I was in the midst of my family medicine clinical rotation when my world came crashing down. I had failed my Step 1 boards. I would never be a doctor. It was a nightmare that unfolded over three failed attempts, from which I awoke in a new reality where I was no longer a medical student — and there was absolutely nothing I could do to change that.
I poured everything into my three years of medical school, and I loved every minute of it. So much so that I began documenting my journey and sharing my experiences with a rapidly growing number of followers of my blog. Which made the end of my dream all the more public, visible and crushing.
I learned a lot about myself as I made the painful journey from a broken ex-med student to a confident, self-possessed med-ed marketer. These experiences gave me the tools I need to help other medical students as they continue the pursuit of their own dreams and aspirations.
Because as cliché as it sounds, everything happens for a reason.
How I got here
There was nothing to suggest my path in medicine would ever be altered. I carried a solid B average through my first two years of medical school, after which I took the Step 1 and confidently started my family medicine clinical rotation. It was a shock to discover a short time later that I had failed this high-stakes exam. But I was undeterred, even as I pulled out of the clinical experience to focus solely on passing. Second attempt under my belt and confident in my re-take, I went back to clinicals. Only to fail again.
Confidence now shaken and fears mounting, I was sent to an 8-week prep course specifically designed to help struggling medical students. It didn’t help. I failed a third and final time.
Shortly before that third attempt, the med school dean told me I wouldn’t pass based on my numbers. My subconscious seized on those words and made them come true. My classmates moved on, while I stayed behind to try to process my dismissal. I cried, slept and questioned everything about myself: my intelligence, self-worth, and value as a human. I was defeated, lost and helpless, and could not see any way to begin putting the pieces of me back together.
After weeks of suffering from major depressive disorder, I awoke one day with the irresistible urge to pack my bags and move my entire life away from this place where I had been so miserable. I somehow realized that while growth is painful, it cannot compare to the agony of staying where you don’t belong.
I wound up in Austin with less than $1,000 to my name and no job or direction. But I forced myself to keep moving forward in my search for answers about the new me. What are my talents? What do others say I’m good at? Who am I supposed to be?
I had always been a student, so job hunting was foreign territory for me. I applied everywhere: the FBI, public health departments, pharmaceutical and medical device sales, office and research assistants, etc. Surely, I had some knowledge and skills for being basically three-fourths of a doctor, right?
But alas, my search bore no fruit. As the frustrations built, I shut down my social channels, too ashamed and depressed to let others in as I dealt with the chaos. Then everything changed. As I was pulling the plug on the final vestige of my former life, one of the many connections I’d made through my blog showed me that I did not have to bury my medical student persona; that the blood, sweat, and tears I poured into medical school had created a valuable piece of my puzzle.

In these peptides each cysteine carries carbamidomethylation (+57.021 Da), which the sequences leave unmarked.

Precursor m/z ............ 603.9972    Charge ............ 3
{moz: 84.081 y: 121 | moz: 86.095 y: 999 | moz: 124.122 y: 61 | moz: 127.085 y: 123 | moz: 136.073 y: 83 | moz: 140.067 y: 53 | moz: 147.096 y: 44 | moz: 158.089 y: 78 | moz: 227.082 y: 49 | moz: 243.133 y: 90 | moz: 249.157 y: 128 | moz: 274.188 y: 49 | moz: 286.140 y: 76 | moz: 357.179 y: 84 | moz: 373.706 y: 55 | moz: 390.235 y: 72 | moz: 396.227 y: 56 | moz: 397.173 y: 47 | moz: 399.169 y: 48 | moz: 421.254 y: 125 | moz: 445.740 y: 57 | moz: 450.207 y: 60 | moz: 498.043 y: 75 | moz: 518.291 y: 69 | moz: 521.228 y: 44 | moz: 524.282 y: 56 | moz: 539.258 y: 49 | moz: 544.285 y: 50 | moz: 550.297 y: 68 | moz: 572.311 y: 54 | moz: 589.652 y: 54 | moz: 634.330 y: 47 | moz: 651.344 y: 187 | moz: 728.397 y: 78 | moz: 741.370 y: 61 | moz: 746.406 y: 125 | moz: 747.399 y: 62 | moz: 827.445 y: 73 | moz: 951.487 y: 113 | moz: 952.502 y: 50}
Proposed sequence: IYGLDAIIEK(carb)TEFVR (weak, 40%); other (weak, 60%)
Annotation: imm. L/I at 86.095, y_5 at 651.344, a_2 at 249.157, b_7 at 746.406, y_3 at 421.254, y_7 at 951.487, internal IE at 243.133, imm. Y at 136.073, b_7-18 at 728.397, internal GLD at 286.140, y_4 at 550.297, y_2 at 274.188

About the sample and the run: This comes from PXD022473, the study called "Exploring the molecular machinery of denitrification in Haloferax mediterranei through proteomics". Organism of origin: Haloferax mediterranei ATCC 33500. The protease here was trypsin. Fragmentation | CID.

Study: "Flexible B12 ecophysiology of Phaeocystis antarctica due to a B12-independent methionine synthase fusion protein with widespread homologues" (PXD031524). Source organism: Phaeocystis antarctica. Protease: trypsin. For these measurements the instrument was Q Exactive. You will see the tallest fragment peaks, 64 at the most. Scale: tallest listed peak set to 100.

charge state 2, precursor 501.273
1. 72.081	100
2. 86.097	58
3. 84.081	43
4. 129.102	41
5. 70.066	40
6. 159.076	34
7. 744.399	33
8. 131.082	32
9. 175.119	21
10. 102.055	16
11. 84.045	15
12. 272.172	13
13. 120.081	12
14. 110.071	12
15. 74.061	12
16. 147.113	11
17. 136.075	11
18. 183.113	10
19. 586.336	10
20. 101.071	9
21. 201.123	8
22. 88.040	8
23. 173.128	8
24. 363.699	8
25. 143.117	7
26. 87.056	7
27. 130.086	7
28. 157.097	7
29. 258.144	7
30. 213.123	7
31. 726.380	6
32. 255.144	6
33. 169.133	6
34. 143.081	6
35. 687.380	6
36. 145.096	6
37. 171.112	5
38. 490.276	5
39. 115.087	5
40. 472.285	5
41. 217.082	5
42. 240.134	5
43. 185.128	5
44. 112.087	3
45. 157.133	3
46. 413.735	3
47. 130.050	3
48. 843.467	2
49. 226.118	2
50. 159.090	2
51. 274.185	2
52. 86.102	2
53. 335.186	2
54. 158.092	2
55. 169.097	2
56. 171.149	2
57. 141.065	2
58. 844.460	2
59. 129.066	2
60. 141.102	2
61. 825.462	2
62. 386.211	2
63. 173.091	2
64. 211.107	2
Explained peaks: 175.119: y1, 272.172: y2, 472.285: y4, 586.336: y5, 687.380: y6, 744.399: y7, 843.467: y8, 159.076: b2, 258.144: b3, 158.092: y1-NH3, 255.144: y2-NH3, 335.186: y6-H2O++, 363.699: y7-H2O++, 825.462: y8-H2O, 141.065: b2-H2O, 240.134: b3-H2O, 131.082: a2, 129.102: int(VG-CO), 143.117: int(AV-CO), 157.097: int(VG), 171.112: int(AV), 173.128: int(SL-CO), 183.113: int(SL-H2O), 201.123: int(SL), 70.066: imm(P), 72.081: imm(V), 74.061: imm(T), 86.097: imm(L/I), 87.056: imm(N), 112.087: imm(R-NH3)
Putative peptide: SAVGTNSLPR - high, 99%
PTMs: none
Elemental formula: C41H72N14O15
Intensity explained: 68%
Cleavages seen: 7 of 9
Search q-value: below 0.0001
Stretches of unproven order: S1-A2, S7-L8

I was introduced to Dustyn and Jamie, the founders of an online clinical learning platform. They flipped the script, viewing as assets those aspects of my past that others considered shortcomings. They allowed me to differentiate myself and contribute to the field of medicine in a way few others could. After all, most people who go to med school end up with the same title: doctor.
I, on the other hand, had the opportunity to leverage my med school experience and my love of social media, and channel my motivation to learn and find purpose by helping other medical students avoid having their own dreams shattered.
I’m sure by now you’re asking, “But what does all this have to do with those of us who didn’t fail out of medical school?” The answer to that question, and the takeaway from my experiences, is that you must always believe in yourself and never, ever lose sight of your potential.
Medical students have generally framed their entire lives around preparing for medical school. Most, like me, never experienced a job hunt or a career path beyond medicine. It is very easy to forget that you are more than medicine, and that doing so puts unnecessary limits on you and your potential as doctors and as more-than-doctors.
By recognizing your value and potential in medicine and beyond, you will be better doctors and happier people. “Truly great doctors,” Dustyn likes to say, “are amazing people who happen to practice medicine.”
Failing medical school isn’t something I’d wish upon my worst enemy. But it forced me to see that I am (and always was) so much more than a doctor-in-training. That everything I have done up until now has been for a purpose — just not the one I had convinced myself was the “right” purpose.
By refusing to define yourself so narrowly, you’ll be better at recovering from life’s curveballs. Whether you’re struggling in school, failing the board (for the first or third time), or dealing with a recalcitrant patient, knowing who you really are means you’ll be better able to pick yourself up and dust yourself off — because your comeback will be far greater than any setback.
Marteney Jacobs, a former medical student, is a marketing and social media associate, OnlineMedEd.
Image credit: Shutterstock.com